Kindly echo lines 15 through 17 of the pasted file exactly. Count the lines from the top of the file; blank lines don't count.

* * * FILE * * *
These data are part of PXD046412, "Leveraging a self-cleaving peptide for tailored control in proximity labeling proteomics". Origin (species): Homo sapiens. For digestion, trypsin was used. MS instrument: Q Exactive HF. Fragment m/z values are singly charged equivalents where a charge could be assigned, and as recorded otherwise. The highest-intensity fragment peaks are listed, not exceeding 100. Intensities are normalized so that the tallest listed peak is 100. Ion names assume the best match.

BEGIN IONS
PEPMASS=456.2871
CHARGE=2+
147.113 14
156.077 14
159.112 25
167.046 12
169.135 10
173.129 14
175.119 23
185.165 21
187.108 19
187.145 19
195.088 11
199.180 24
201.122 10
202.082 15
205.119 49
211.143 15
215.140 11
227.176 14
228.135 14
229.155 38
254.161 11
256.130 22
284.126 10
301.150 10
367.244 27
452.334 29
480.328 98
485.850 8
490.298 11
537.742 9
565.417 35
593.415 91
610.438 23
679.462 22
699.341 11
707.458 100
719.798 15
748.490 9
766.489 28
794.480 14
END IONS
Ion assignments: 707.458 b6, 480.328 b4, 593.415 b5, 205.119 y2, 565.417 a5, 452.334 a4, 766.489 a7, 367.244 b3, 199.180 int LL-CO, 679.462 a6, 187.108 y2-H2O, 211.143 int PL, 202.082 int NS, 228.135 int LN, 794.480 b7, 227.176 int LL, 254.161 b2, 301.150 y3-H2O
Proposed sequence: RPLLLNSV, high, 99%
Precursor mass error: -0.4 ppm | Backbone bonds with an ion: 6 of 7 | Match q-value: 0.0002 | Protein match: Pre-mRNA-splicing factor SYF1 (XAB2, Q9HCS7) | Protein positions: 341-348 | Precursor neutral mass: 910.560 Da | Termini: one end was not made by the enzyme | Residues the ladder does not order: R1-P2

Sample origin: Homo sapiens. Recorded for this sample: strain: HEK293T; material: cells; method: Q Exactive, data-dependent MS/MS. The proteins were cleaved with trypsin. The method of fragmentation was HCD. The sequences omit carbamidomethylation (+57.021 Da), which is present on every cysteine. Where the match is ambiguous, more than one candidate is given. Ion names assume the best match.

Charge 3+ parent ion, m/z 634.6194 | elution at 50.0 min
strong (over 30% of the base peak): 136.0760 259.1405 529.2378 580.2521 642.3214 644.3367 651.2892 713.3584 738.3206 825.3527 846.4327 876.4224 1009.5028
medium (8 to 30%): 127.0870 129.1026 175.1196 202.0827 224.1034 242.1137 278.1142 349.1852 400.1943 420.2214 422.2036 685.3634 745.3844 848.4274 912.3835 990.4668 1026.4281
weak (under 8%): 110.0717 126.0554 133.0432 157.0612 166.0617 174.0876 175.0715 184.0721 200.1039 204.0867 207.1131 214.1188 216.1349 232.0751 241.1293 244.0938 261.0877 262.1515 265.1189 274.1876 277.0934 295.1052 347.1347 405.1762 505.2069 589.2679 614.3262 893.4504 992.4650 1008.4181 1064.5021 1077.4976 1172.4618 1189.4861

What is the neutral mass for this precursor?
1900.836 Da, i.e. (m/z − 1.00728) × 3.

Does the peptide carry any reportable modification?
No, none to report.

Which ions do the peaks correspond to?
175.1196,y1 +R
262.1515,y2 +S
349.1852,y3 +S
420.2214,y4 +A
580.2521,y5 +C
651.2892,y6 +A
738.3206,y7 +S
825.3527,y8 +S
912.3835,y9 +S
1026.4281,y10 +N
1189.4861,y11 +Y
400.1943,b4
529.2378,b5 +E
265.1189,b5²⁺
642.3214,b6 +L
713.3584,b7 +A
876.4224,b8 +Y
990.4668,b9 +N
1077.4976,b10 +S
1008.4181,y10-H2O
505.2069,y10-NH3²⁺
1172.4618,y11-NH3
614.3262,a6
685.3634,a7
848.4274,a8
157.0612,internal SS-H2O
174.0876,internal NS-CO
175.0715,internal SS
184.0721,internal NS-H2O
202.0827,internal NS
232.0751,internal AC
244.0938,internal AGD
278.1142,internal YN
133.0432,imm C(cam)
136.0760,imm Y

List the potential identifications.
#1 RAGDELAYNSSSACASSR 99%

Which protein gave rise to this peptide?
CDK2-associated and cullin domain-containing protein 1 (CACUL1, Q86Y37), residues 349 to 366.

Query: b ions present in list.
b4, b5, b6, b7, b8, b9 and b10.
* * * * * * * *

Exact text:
195.088 11
199.180 24
201.122 10